It is important to talk to young children about safety without overwhelming or scaring them. This discussion guide offers age-appropriate messages and strategies to help you start a conversation about personal and online safety with your 5- to 8-year-old.
What to talk about
When discussing personal safety empower children by helping them learn what to do if they find themselves in a threatening situation.
- A trusted adult is someone like your mom, dad or teacher who makes you feel safe, helps you and listens to you. You can tell a trusted adult any time you feel sad, scared, uncomfortable or confused.
- Ask me or another trusted first before going anywhere, helping anyone or accepting anything.
- It’s important to stay with me or the trusted adult in charge when you are away from home.
- Let’s learn your full name, home address and telephone number. If we get separated, knowing this information can help you get home.
- Some of the body parts your swimsuit covers are private. If anyone touches you there or anywhere else in a way that makes you uncomfortable, you can say “no” — even if that person is a grown-up.
When discussing online safety focus on helping children learn behaviors that minimize risks. Tell children:
- Our family has rules about what you can do online in order to help keep you safe. You may not like all of these rules, but it’s important that you follow them.
- We should be polite and treat others with respect while online.
- Just because something is online does not mean it’s true.
- Ask a trusted adult before sharing information like your name, address or telephone number.
- Not everything online is meant for children. It’s not your fault if you accidently see these things, but you should tell me about it so we can deal with it together.
Whether on- or offline, one of the most important safety messages for children is tell a trusted adult. Children should know they can talk to you about anything that happens.
How to talk about it
- Focus on how, not who. Instead of saying, “Don’t talk to strangers,” discuss the methods would-be abductors may use such as offering treats or money, asking for help, or offering to show an animal.
- Role-play. Don’t just talk about safety. Practice it! For example, have children practice yelling, kicking, and pulling away when discussing what to do if someone tries to take them.
- Don’t skip the hard stuff. It can be hard to talk about some safety issues, especially those involving sexuality. Set the foundation early by talking openly with your children about their bodies. For example, teach them to use the correct names for private parts.
- Keep calm. Children make mistakes. If they break a safety rule, remind them why you set it and enforce the consequences. Then talk about what they should do differently the next time.
- Listen. Encourage your children to talk about their concerns and listen respectfully — even when you disagree.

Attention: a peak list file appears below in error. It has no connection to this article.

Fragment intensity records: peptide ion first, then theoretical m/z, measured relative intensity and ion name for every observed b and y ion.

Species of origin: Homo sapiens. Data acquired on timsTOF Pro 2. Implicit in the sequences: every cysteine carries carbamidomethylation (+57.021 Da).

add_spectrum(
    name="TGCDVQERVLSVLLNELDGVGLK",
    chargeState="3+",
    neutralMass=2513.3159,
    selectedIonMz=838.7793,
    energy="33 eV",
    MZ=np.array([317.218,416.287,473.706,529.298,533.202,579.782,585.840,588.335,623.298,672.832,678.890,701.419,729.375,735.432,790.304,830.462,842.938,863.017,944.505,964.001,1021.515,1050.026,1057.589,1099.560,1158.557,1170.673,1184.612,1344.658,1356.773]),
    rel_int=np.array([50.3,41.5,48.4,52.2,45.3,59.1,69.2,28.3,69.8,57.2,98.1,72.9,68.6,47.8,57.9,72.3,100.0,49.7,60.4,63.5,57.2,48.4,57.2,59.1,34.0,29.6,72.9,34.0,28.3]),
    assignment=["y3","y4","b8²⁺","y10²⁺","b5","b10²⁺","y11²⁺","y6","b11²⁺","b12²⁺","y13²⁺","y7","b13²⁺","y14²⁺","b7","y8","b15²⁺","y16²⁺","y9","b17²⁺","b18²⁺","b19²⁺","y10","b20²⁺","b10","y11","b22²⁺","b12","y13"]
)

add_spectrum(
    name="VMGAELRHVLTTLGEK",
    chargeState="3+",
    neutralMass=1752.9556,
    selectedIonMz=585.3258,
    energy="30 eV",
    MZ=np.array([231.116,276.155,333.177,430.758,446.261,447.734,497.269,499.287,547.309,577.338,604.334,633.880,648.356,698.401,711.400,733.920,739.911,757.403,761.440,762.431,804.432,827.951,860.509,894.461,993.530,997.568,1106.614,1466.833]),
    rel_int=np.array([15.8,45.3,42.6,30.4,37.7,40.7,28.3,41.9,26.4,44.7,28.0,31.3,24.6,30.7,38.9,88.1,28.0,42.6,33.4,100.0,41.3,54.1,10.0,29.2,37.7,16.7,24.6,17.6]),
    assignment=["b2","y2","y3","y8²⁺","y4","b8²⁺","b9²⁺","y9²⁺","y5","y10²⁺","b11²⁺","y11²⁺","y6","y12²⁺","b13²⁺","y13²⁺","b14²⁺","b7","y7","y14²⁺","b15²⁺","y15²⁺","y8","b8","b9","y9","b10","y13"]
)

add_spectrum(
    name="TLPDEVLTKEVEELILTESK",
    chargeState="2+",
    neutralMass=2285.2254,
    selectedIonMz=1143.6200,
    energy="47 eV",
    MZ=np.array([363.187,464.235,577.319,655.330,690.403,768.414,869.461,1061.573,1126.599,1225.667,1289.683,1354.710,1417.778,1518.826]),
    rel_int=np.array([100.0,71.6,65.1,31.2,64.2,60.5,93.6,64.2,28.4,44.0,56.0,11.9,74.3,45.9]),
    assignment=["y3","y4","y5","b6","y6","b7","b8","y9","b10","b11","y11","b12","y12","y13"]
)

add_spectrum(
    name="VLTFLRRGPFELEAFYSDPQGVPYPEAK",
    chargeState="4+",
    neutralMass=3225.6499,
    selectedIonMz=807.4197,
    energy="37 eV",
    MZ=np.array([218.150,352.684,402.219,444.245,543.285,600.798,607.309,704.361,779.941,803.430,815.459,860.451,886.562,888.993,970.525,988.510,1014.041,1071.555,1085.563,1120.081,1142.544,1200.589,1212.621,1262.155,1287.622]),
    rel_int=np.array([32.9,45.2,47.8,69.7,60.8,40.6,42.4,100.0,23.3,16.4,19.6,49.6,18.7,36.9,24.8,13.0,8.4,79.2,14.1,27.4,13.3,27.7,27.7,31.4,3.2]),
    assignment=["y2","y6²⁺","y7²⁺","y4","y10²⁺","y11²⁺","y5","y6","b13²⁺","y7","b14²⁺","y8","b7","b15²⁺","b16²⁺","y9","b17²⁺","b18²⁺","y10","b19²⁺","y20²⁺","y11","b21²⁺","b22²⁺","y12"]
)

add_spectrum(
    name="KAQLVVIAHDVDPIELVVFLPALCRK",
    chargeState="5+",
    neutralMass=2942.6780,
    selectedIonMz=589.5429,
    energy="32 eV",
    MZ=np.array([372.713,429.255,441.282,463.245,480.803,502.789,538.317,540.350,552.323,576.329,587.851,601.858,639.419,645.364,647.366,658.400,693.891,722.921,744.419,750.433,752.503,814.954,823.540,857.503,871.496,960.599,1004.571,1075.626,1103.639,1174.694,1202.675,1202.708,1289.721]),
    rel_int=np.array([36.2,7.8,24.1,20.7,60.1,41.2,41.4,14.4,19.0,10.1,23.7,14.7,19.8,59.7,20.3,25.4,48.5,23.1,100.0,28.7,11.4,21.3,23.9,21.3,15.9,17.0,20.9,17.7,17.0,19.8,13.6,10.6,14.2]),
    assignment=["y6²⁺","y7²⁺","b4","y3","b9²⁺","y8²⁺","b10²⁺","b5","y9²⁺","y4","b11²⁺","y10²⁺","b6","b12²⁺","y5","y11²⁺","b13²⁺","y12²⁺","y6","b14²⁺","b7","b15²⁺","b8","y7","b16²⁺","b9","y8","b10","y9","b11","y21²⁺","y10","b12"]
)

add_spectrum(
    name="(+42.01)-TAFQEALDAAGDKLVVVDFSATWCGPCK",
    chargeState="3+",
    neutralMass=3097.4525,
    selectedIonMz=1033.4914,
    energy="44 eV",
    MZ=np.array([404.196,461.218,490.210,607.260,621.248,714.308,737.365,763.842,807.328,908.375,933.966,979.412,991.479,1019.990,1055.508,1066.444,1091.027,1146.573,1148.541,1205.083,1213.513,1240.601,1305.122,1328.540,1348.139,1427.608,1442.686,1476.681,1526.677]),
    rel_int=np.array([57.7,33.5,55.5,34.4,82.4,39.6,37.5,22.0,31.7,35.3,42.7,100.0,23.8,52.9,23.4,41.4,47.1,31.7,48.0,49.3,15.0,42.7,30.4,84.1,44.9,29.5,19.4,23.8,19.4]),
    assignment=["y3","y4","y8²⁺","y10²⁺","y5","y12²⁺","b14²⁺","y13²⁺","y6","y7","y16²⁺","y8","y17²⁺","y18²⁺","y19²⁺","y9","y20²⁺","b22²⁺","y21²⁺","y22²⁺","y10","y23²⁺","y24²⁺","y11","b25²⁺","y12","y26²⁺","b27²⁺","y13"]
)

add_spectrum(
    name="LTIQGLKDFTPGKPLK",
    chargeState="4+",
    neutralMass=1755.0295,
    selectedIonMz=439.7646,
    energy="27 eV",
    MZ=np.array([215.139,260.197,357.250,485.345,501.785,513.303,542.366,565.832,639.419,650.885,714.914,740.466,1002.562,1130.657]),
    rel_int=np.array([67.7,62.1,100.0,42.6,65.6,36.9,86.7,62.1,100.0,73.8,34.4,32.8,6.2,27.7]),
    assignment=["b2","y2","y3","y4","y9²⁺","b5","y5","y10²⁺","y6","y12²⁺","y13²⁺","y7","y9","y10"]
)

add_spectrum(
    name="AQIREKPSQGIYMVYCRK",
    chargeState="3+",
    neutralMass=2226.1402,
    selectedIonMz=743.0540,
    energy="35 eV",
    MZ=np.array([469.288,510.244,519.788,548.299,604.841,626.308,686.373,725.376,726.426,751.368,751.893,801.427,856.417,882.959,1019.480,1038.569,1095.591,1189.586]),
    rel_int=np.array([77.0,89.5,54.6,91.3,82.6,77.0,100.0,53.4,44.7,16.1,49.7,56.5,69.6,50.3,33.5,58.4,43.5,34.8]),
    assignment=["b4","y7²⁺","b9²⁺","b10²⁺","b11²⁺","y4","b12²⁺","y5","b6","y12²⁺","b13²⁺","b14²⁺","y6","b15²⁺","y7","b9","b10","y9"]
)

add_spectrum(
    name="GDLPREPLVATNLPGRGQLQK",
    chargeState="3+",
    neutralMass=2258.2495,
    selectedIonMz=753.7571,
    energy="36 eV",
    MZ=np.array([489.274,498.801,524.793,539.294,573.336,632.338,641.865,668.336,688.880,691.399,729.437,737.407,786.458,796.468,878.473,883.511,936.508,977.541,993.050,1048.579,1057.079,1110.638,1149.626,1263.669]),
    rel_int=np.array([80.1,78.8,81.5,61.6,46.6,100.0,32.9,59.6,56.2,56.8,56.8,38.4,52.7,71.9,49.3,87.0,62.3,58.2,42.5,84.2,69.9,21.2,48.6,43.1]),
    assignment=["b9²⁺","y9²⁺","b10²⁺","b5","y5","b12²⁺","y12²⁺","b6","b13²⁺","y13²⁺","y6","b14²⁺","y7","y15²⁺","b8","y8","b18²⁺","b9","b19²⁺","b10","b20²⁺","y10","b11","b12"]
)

The following stories demonstrate how you can incorporate the safety tips into real-life interactions with your children.
Ask before going places
Tom and his 8-year-old son Aaron are at the playground. “Do you want me to come with you to the monkey bars?” Tom asks. “Dad, I’m not a baby!” Aaron says. He wants to be more independent so his parents have been teaching him about personal safety. Before Aaron goes to play, Tom asks him to repeat their family’s personal safety rules. “Remember,” Tom says, “these rules are to help keep you safe. When you follow them, your mom and I know that we can trust you to do more things by yourself.”
Inappropriate online content
Jeanine’s 6-year-old daughter Rachel accidentally clicks a link to an adult website while playing an online game. Jeanine wants to slam the laptop closed and pull Rachel away from the disturbing images, but she knows that this could confuse or scare Rachel. Instead, Jeanine calmly navigates away from the website. She tells Rachel, “Some online sites are just for adults. Children may accidentally find these sites, but it’s not their fault. If you come across another site like this, tell me or another trusted adult so that we can help you get back to a children’s site.”
You don’t have to wait for a real-life situation to arise before discussing safety with your children. Start talking to them about it right now by creating your own teachable moments.
- While at the grocery store ask your child, “What would you do if we got separated?” Have your child point out people to ask for help such as a store clerk or parent with children.
- While driving to school ask your child, “Who are your trusted adults? Why?” Later, make a list of your child’s trusted adults so he or she knows who to contact for help.
- While playing an online game with your child ask, “Has anyone or anything you’ve seen online ever made you feel confused or uncomfortable?”